Unfortunately, I have to say that the Security Council has in practice done very little to help the ICC overcome these obstacles so that the Court could effectively discharge the mandates stemming from the Council's resolutions. We need a more consistent and vigilant approach by the Security Council - and the United States can play an important role in that regard.

Secondly, there is the question of anti-ICC legislation that still remains in force. The American Service-Members' Protection Act is perhaps not being actively applied - but it is still there, with many provisions that could be harmful to the US relationship with the ICC. Perhaps even more importantly, US legislation currently in force prohibits US funds from being used to support the ICC.

This means that although the United States is in principle supportive of the investigations and proceedings of the ICC, the country's administration is not able to provide financial support to the Court. Again, this has relevance for the situations in which the ICC is acting on a mandate from the Security Council - a mandate that the Council has essentially created on behalf of the world community as a whole in order to restore and maintain peace and security.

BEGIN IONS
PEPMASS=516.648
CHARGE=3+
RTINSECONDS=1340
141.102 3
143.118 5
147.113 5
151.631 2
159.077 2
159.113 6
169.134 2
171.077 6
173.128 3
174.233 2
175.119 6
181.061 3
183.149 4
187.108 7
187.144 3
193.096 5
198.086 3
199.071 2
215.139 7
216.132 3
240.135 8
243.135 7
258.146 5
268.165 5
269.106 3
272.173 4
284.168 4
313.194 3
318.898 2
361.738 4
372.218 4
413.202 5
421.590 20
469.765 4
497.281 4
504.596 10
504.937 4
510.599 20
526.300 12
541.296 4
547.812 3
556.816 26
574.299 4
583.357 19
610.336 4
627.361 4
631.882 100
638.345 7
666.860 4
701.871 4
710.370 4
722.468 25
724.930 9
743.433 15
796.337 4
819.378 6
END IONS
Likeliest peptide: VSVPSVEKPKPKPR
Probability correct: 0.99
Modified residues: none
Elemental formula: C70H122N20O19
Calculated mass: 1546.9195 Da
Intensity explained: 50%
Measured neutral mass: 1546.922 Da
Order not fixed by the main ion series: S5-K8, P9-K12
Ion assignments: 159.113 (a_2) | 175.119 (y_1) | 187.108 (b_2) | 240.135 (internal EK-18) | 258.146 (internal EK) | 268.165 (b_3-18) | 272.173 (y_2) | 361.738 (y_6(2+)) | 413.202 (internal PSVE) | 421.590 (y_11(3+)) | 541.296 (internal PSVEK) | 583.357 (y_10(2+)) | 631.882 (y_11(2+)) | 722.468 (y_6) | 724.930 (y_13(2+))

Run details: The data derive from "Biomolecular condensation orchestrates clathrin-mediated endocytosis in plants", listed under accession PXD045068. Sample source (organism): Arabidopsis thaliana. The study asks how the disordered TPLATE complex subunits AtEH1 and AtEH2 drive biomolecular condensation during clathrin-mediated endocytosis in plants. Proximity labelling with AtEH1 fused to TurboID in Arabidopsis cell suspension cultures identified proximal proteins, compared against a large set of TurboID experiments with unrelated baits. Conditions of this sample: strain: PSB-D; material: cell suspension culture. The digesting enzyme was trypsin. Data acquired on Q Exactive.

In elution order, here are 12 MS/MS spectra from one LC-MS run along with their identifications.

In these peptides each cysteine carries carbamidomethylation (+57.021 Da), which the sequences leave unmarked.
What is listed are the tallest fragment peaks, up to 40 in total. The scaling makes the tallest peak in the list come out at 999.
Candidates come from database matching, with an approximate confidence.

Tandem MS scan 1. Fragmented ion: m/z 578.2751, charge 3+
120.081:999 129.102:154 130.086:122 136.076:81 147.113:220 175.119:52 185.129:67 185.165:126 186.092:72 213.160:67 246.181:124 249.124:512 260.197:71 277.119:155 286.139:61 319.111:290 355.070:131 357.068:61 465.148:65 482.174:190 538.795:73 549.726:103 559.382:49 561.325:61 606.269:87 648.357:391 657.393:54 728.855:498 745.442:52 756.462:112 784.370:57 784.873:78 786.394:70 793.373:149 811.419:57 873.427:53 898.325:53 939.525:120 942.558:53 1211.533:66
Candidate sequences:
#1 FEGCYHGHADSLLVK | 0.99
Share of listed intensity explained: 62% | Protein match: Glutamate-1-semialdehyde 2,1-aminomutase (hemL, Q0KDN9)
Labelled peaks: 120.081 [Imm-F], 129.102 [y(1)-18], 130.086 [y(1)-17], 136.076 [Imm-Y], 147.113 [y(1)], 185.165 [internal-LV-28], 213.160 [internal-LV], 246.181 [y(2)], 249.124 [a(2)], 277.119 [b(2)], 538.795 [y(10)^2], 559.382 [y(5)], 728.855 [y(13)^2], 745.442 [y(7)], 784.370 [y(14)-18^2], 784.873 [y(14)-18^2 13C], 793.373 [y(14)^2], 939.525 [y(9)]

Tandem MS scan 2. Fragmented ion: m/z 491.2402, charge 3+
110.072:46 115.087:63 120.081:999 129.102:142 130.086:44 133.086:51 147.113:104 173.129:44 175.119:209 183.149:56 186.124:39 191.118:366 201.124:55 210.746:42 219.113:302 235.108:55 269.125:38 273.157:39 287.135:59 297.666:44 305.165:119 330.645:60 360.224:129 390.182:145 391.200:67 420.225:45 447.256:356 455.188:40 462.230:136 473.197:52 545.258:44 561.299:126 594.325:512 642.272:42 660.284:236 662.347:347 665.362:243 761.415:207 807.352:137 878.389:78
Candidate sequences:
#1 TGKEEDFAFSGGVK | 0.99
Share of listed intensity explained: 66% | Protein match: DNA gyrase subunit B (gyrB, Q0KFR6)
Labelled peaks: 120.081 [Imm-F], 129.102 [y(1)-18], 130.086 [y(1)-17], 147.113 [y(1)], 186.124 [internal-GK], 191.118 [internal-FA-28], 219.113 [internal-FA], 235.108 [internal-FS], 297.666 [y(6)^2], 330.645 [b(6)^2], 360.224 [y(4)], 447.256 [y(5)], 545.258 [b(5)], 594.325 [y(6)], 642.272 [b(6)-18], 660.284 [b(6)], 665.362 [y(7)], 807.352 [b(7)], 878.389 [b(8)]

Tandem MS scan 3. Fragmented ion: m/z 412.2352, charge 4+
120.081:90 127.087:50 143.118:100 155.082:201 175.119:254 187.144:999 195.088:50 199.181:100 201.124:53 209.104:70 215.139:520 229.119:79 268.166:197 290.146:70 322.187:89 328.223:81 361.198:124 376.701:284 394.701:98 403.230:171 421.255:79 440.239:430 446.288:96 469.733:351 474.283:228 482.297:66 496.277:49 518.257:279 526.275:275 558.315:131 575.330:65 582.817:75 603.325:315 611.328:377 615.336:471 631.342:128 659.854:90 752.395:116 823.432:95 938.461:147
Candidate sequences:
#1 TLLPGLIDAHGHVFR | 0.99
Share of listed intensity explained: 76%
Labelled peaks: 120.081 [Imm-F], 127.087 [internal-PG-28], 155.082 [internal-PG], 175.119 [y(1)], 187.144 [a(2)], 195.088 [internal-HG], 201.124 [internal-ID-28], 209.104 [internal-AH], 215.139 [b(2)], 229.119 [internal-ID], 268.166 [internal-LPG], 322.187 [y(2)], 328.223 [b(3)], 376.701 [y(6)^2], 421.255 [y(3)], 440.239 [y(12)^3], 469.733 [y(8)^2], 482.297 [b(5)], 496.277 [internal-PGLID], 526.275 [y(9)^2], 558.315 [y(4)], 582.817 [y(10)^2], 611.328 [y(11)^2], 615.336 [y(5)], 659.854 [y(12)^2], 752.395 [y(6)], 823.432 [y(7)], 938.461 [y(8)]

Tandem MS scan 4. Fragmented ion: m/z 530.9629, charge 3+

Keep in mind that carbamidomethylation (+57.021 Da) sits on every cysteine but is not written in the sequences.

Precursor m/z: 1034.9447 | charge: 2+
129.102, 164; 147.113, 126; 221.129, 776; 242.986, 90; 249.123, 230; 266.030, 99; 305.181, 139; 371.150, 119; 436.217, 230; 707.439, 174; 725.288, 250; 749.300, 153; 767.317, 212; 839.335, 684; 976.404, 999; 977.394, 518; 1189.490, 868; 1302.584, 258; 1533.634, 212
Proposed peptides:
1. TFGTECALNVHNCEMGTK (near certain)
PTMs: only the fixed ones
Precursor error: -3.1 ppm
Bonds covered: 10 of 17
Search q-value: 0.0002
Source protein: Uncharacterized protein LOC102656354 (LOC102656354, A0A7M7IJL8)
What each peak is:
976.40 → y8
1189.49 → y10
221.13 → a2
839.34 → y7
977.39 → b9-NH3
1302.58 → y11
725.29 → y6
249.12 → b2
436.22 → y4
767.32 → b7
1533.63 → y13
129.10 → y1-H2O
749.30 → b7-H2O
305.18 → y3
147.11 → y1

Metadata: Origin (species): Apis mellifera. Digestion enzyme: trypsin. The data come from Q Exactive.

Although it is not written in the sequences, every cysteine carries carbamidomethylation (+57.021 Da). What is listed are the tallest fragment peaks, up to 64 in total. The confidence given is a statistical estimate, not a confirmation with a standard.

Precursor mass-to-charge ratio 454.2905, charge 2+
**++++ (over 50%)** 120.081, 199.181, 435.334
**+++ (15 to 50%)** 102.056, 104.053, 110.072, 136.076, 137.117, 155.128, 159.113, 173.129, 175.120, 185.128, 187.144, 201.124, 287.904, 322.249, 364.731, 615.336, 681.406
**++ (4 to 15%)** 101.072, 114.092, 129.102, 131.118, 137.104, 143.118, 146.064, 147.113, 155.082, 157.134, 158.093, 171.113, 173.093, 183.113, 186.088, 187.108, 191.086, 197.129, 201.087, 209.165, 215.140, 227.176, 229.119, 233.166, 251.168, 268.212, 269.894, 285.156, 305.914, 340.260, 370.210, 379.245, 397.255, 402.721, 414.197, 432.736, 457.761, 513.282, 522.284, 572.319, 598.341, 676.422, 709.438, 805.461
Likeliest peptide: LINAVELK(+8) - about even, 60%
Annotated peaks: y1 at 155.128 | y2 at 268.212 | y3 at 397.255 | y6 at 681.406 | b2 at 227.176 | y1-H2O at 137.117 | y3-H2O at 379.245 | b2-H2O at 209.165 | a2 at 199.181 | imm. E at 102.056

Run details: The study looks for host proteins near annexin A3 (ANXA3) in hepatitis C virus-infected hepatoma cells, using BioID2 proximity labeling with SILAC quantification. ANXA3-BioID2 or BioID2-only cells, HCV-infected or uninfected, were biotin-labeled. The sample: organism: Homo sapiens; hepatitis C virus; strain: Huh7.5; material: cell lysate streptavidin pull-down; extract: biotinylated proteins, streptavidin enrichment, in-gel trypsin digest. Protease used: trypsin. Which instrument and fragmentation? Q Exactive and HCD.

One could expect the UN to provide funds for the implementation of such mandates - as it has done in the case of the Yugoslavia and Rwanda tribunals. In many ways, the ICC is now fulfilling the same role as the ICTY and the ICTR, but with regard to Sudan and Libya. Indeed, the Rome Statute foresees that the UN can provide funds to the ICC for such purposes.